The class packet was mostly pictures and photos and words explaining what Officer C taught us. Every year, Officer C comes in to teach D.A.R.E. classes, and every year, the main idea is different. This year, the major focus for D.A.R.E. could be found in another acronym: R.E.A.L. “R.E.A.L.” stands for “Refuse, Explain, Avoid, Leave”. Those were the four strategies Officer C drilled into us for months. I found that most of it was common sense: “If a person if offering you drugs and you don’t want it, refuse. If the person is still offering you drugs after that, you should explain why you refused. If that still doesn't work, leave the situation. Here’s something ever better: avoid that kind of situaion next time so you won’t have to go through all that awkward process.” It was simple. However even though it was common sense, everybody knows that common-sense is something teenagers lack and need. D.A.R.E. was very helpful, and it prepared me for what to say to refuse drugs. If not for D.A.R.E., I would most likely never think about what I would actually say until the day comes.

 

Aside from R.E.A.L., another important thing we learned in D.A.R.E. was facts about drugs. Officer C taught us about ecstacy, and about how it can come in little pills that can look like candy. He taught us how to identify them, and told us about the harmful effects those little pills can have. It sounded really horrible, just like what I had expected from a drug that was designed to make people feel “high”. He also taught us about marijuana and tobaco, and a little about alcohol. Those are the “gateway drugs”, he said, because people usually start with them, and then work their way up to more and more potent drugs like cocaine or meth. The factual information part was the most interesting. I understood so much more about illegal drugs that I had no idea of before. C showed us real-life examples. He showed us real footage filmed by a hidden camera about a drug deal, about then showd how the police came and arrested the drug dealers. He even brought in an actual marijuana pipe, and we smelled it. It smelled awful.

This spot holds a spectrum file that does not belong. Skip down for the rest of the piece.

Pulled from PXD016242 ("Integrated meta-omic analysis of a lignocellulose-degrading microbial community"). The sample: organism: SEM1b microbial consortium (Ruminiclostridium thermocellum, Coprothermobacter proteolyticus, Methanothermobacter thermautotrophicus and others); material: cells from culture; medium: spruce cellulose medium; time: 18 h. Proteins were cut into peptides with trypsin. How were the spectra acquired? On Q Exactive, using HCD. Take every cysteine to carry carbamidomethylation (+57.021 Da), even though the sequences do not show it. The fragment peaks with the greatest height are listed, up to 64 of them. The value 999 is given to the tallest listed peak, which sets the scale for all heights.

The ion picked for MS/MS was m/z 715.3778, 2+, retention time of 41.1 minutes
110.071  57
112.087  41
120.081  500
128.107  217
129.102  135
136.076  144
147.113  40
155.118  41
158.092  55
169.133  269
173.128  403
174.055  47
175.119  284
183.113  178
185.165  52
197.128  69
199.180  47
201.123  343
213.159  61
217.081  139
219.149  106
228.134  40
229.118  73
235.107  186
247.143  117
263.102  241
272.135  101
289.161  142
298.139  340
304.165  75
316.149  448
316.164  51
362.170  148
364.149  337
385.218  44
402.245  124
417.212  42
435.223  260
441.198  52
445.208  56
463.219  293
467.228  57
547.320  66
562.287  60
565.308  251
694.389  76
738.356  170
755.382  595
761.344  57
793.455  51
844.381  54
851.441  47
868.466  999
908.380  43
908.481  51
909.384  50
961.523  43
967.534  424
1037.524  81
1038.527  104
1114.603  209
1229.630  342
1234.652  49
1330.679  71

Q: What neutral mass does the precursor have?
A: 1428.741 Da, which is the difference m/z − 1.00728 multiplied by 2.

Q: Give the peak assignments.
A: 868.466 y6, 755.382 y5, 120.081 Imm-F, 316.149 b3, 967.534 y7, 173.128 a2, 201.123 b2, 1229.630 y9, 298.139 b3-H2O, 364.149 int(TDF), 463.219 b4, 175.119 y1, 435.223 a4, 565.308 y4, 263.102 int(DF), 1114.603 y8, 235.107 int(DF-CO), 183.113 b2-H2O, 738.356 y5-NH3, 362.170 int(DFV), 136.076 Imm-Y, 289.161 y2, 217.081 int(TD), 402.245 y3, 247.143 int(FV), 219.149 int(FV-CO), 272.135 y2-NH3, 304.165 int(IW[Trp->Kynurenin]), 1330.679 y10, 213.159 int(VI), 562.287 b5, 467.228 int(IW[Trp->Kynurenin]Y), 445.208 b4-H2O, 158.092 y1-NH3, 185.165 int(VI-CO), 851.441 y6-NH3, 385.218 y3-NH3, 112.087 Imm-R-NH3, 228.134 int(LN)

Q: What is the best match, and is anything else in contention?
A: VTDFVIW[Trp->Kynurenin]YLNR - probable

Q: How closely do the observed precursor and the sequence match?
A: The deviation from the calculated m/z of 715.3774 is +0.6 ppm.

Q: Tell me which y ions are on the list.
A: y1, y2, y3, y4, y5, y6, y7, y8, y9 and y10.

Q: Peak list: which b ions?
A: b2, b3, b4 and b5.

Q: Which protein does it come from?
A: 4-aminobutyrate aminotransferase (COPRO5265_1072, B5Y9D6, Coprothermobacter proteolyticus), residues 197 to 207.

After a few months of D.A.R.E. lessons, we had a final test. It wasn’t really a test really, more like a quiz. It was really easy, and I think everyone passed it. Then, just this morning, we had our graduations. D.A.R.E. graduations, not 8th grade graduations. I had envisioned it to be like a formal graduation, with each of us getting called to the stage to be presented a certificate or something. However, it turned out to be a lot less dramatic.